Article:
In July 2011, I made the decision to defer matriculation to medical school for a year. While I was hoping to relax in Philadelphia before entering a lifelong journey in medical training, what I got instead was one of the most emotionally tiring and challenging years of my life.
3 months after I decided to defer medical school, my aunt was diagnosed with acute myeloid leukemia. She was immediately hospitalized and spent most of the remaining year and a half of her life prevailing through aggressive chemotherapy sessions and a slew of medical complications. My uncle, a self-employed contractor with a long daily commute into D.C., spent every moment he wasn’t working by my aunt’s hospital bed, but he was also determined to minimize the disruptions my aunt’s sudden illness caused in their children’s lives. That’s where I enter the story.
Two days after my aunt was diagnosed with leukemia, I packed a suitcase and jumped on a bus headed to her home in Virginia. There, I served as a full-time, substitute mom for my 5 and 7-year-old cousins. I picked them up from school, helped them with their homework, practiced piano with them, took them to Tae Kwon Do classes, tried to convince them to shower for less than an hour, figured out what dinner foods they would actually eat, learned how to graciously lose in every game of chess, made scrapbooks with them, and tucked them in by 9pm.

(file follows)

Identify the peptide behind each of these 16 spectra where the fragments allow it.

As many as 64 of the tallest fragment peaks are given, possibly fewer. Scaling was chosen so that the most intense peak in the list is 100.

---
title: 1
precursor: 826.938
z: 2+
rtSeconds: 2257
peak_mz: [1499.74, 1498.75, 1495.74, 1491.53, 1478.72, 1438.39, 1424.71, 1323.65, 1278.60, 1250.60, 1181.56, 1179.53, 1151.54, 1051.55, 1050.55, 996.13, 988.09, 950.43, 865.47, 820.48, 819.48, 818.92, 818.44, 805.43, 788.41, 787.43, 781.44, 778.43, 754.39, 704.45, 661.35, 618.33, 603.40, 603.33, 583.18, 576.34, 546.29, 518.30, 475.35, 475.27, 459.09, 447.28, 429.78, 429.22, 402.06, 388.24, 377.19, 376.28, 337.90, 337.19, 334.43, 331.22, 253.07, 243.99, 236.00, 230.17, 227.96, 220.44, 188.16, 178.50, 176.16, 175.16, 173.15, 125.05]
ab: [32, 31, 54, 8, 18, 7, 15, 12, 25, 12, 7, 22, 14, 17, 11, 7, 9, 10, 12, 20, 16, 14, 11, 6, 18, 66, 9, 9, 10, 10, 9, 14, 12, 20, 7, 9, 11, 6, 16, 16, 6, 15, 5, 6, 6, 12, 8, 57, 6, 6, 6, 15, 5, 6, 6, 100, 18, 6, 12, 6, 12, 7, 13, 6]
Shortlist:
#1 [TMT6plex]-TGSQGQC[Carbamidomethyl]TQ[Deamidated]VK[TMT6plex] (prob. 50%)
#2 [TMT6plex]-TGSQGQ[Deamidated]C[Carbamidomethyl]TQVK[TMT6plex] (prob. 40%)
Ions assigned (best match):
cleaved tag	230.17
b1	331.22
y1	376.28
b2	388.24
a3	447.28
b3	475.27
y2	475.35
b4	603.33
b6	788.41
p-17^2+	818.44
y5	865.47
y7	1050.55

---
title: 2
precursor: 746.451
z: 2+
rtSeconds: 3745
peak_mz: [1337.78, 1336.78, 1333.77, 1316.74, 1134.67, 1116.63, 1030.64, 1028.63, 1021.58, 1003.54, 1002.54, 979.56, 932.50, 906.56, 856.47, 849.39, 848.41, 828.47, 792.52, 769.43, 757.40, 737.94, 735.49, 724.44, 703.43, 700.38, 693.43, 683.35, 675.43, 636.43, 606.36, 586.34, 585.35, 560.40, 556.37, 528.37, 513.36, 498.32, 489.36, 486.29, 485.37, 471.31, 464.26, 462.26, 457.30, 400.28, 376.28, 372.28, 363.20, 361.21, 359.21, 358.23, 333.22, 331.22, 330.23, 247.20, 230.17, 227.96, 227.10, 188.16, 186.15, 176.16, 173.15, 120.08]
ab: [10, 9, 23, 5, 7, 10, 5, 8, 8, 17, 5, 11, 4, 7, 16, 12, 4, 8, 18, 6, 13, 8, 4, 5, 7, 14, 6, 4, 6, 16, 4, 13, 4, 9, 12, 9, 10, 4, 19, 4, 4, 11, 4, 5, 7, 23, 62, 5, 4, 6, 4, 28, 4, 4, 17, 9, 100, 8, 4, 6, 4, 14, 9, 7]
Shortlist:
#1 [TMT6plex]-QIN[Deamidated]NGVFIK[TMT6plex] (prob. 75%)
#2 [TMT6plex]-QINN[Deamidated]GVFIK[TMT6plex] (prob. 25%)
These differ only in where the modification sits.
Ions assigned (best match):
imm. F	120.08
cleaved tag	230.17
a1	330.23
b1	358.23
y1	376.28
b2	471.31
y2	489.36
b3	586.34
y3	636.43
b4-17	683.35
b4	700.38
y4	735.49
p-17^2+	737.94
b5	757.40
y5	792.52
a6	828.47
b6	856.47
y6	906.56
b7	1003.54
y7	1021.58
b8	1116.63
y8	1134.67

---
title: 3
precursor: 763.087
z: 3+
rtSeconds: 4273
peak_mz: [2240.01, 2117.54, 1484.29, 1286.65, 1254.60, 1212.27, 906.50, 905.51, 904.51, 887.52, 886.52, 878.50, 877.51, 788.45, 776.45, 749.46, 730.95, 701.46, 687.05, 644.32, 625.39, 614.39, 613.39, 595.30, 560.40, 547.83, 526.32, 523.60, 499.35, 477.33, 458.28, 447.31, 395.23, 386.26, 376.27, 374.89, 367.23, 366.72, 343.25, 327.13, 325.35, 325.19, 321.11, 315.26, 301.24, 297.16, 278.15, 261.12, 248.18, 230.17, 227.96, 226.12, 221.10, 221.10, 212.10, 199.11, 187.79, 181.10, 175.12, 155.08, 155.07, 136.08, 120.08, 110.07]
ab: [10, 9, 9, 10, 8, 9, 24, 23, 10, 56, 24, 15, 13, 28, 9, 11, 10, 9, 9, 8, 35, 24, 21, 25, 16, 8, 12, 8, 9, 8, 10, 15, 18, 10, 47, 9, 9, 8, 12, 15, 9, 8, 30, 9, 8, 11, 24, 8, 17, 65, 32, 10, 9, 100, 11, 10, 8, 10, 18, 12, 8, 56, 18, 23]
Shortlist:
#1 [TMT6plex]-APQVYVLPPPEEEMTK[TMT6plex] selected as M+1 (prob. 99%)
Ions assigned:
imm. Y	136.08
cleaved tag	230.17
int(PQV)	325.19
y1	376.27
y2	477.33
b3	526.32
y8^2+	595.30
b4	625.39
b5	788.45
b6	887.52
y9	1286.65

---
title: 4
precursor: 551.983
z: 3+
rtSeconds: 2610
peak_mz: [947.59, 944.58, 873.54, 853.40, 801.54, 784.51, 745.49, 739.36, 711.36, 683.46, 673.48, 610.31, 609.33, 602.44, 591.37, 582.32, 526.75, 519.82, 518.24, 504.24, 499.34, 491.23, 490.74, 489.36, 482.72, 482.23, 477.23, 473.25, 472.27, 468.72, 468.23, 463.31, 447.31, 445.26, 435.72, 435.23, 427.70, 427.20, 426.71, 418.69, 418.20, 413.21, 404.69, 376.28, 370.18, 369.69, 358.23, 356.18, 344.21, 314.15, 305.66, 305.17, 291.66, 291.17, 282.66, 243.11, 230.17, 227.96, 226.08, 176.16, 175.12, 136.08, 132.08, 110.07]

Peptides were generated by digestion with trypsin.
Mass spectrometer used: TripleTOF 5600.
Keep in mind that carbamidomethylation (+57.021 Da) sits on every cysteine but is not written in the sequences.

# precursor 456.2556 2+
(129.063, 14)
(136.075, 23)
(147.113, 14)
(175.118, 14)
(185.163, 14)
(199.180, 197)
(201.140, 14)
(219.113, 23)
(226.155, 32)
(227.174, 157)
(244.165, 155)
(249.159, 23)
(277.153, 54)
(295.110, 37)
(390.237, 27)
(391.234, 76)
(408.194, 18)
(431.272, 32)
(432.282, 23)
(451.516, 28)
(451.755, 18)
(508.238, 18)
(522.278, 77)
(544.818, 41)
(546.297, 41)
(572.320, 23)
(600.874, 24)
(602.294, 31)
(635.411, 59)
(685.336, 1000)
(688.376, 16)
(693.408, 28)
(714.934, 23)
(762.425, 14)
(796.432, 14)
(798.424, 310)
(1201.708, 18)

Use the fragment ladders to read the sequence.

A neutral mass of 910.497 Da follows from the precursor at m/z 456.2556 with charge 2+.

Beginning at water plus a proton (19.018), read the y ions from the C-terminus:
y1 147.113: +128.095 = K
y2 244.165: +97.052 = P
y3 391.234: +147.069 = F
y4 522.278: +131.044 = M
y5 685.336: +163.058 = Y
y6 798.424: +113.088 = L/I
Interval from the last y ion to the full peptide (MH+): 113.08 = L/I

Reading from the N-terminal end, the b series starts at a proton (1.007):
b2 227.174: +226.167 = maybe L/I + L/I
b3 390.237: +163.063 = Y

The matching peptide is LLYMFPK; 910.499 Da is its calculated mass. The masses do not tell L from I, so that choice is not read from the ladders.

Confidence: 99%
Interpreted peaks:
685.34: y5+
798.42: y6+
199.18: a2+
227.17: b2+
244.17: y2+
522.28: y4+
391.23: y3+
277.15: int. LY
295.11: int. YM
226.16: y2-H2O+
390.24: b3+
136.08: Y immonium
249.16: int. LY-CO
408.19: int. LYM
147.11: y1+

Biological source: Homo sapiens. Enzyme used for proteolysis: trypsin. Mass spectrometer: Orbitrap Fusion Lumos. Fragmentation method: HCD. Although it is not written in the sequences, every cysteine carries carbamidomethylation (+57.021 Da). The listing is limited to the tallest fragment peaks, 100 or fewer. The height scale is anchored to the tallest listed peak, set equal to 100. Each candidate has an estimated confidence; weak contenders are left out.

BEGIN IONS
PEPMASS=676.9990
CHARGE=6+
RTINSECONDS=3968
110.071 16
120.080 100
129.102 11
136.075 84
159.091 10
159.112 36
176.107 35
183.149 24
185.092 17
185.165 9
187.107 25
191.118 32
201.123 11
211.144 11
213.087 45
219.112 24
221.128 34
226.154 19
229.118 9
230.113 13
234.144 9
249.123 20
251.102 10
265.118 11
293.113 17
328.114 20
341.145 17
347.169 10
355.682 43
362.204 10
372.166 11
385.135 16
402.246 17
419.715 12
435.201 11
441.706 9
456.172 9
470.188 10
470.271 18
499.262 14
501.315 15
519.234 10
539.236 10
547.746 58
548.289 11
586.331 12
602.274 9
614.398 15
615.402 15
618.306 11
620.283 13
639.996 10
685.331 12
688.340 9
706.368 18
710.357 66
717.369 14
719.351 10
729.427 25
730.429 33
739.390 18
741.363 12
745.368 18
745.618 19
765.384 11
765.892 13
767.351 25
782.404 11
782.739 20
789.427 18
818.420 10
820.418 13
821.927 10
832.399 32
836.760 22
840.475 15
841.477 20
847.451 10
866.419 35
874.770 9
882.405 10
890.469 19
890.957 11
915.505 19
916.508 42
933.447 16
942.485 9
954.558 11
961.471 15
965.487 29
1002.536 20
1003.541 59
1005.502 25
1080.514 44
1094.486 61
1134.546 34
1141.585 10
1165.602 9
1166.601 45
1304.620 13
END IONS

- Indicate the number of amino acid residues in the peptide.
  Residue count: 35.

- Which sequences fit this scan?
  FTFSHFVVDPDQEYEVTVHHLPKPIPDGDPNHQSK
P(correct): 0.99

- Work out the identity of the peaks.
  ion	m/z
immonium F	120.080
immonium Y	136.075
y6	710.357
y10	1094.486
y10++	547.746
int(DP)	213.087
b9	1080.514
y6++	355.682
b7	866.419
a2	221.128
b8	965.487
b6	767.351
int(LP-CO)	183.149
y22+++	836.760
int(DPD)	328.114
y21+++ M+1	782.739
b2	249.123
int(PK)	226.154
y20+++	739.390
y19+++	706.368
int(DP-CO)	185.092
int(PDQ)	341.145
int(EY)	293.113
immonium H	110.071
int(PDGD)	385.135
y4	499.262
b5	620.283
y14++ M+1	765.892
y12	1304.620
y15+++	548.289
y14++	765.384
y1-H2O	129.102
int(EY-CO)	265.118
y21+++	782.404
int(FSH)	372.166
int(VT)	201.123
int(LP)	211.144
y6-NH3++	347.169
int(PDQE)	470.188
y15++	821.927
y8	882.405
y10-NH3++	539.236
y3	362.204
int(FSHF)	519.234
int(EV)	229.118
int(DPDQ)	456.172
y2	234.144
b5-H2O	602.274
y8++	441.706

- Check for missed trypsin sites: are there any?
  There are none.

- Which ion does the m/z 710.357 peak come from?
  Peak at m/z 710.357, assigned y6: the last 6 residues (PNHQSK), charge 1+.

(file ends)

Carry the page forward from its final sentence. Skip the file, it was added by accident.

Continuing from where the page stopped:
When I wasn’t running after my cousins or shopping at Gymboree, I worked remotely as a research associate. I was lucky to have a supervisor who supported my decision to leave the office and trusted my abilities to work independently, but even so, I quickly learned the urgency behind making every moment count and the need to make sacrifices. Project deadlines sometimes resulted in sleepless nights filled with literature reviews and manuscript revisions, and touching base with my supervisor occasionally meant weekend trips back to the office in Philadelphia.
That year, I learned an incredible amount about empathy, health, loss, and sacrifice. I became more motivated than ever to enter medicine, but I also became more terrified as well. Would I ever, in my career, have that much time to dedicate to my family again? Was this really just a rare year of flexibility, freedom, and control?
I admit that even as a medical student, I’ve been relatively oblivious to the dearth of female leadership in healthcare. I had no idea, for example, that less than 20% of hospital CEOs are women until I joined XX in Health. I’ve been lucky to be surrounded by strong female figures throughout my life; for instance, the presidents of both my undergraduate and graduate universities have been well-respected women, and so is the CEO of the healthcare system I’m currently training in. My oblivion to the lack of female leadership is also partially due to the great support women receive in medical school. Our school’s AMWA chapter has a strong presence, and at almost every career panel there is a female physician who serves as evidence that one can have a family and still enter that specific specialty.